By 2030, the predicted shortage of people in STEM fields will be 4.4 million at an annual cost of $450 billion to the US economy. Even today, manufacturing, logistics, and back-end retail have difficulty filling open jobs. First, there is a profound labor shortage; and second, employers see a significant skills gap between the skills students exit school with and the skills they’re looking for.
This skills gap between worker training at high schools and community college and Career and Technical Education (CTE) levels and Industry 4.0 are being driven by the new technology incorporated into manufacturing. Technological advancement provides an opportunity for small to medium manufacturing to again be part of US industry. With the right equipment and a trained workforce, manufacturing can once again become a significant contributor to the US economy.
Manufacturers are pushing schools to develop more advanced and complex training for students to prepare them for highly technical careers in manufacturing and related jobs. Industry is changing quickly, particularly in the areas of automation. Workers are no longer packing boxes individually, but programming and fixing computerized production equipment. Industry 4.0 is disrupting factories worldwide with new technology that enhances industrial processes. Manufacturers are asking for upskilled workers with experience in areas like integration, virtualization, simulation, and data analytics.
And it’s not just manufacturing. The Internet of Things (IoT) is also driving change. It integrates sensing, computation, control and networking into physical objects and infrastructure. These cyber-physical systems are extremely important in the fields of transportation and energy, health care and medicine, and the environment and sustainability.
Education 4.0 for Industry 4.0
The shift in language from “vocational school” to CTE, STEM, and robotics is raising awareness of the importance of technical education. Every student should have the opportunity to study computer coding and robotics if they’re interested in this type of skilled technical career. But schools and colleges need to improve the pipeline of future workers by embracing workforce development as a valued part of the curriculum.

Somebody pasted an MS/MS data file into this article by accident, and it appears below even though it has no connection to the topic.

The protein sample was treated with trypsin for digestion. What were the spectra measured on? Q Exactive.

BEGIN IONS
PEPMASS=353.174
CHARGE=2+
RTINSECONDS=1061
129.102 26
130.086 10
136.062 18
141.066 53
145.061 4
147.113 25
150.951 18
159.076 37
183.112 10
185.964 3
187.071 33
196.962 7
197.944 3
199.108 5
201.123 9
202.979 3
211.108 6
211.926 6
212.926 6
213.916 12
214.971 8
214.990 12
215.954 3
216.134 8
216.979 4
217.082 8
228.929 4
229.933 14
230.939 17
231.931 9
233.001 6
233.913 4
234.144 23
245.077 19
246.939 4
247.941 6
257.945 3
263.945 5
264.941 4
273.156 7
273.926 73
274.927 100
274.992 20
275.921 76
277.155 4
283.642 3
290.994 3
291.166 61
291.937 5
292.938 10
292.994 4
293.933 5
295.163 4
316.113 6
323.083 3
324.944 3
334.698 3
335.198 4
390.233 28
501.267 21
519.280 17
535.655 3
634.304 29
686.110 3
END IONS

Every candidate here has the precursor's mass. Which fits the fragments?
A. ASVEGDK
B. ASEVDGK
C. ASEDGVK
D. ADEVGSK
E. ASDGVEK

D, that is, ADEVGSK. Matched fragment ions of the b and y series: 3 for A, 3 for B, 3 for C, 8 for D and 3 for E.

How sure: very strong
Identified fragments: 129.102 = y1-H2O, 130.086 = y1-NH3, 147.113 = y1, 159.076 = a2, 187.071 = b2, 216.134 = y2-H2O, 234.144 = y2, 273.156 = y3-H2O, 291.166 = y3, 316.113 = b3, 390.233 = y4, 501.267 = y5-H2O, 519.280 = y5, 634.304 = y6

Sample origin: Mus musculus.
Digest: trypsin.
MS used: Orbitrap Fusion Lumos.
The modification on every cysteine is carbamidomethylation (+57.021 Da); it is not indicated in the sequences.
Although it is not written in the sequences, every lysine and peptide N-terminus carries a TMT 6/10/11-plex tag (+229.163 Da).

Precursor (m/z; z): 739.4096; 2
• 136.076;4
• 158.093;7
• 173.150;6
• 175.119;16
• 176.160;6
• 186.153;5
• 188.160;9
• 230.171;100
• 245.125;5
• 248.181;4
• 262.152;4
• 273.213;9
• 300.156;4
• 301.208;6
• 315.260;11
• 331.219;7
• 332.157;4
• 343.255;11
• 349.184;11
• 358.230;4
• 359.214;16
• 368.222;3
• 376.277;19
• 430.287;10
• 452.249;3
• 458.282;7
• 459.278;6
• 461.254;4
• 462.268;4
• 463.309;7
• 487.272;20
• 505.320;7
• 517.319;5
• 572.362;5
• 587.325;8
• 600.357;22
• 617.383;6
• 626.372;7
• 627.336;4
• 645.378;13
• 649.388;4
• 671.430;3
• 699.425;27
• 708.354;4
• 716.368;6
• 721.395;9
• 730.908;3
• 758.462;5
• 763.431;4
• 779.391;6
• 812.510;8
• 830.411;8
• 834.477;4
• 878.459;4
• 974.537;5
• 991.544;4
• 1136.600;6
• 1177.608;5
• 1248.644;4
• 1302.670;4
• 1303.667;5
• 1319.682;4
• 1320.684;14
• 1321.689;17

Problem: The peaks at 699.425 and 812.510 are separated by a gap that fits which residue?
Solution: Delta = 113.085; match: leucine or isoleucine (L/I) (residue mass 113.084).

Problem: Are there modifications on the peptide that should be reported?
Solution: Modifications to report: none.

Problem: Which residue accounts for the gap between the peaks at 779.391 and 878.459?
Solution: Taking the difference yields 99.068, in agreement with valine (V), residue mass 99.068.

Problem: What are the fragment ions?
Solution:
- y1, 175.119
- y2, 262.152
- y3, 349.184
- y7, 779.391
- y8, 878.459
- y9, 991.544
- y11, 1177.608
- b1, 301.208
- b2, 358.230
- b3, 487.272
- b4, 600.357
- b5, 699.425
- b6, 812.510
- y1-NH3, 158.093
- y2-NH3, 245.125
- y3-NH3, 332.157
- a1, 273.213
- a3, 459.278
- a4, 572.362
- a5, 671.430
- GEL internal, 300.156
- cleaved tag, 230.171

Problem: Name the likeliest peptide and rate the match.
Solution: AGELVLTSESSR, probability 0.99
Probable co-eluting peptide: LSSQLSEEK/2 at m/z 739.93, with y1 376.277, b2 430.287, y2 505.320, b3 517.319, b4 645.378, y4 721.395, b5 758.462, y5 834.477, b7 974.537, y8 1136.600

Both high schools and community colleges are in an ideal position to expand and upgrade their CTE courses. With the trend toward personalized learning, we have more tools at our disposal to offer students flexible courses and even hands-on training for job certifications where they acquire marketable skills of interest to industrial employers.
Industry 4.0 is focused on smart technology, artificial intelligence, and robotics. This means that teaching students about these types of emerging technologies is critical to their abilities to move directly from school to the workforce. Adding development of complex problem solving, critical thinking, and communication skills puts more tools in students’ toolkits.
As it’s clear that high schools and community colleges must upgrade their programs to meet demands for a new workforce, here are some suggestions to improve the quality and capacity of CTE programs:
- Expand the curriculum by adding new courses in multiple STEM disciplines
- Introduce expanded training for emerging technology
- Acquire industrial equipment for real-time application of skills
- Create more career pathways and certifications
- Divide curriculum into flexible online learning and in-person, hands-on training
- Expand analytics to provide every student with data management skills
It is clear that Industry 4.0 is a business and economic imperative that extends beyond manufacturing to many other STEM fields that incorporate emerging technology, automation, and other technical skills. If we are to move beyond the Industry 4.0 challenges we have today, we must upgrade our CTE programs and expand the pipeline for highly skilled workers for manufacturing jobs.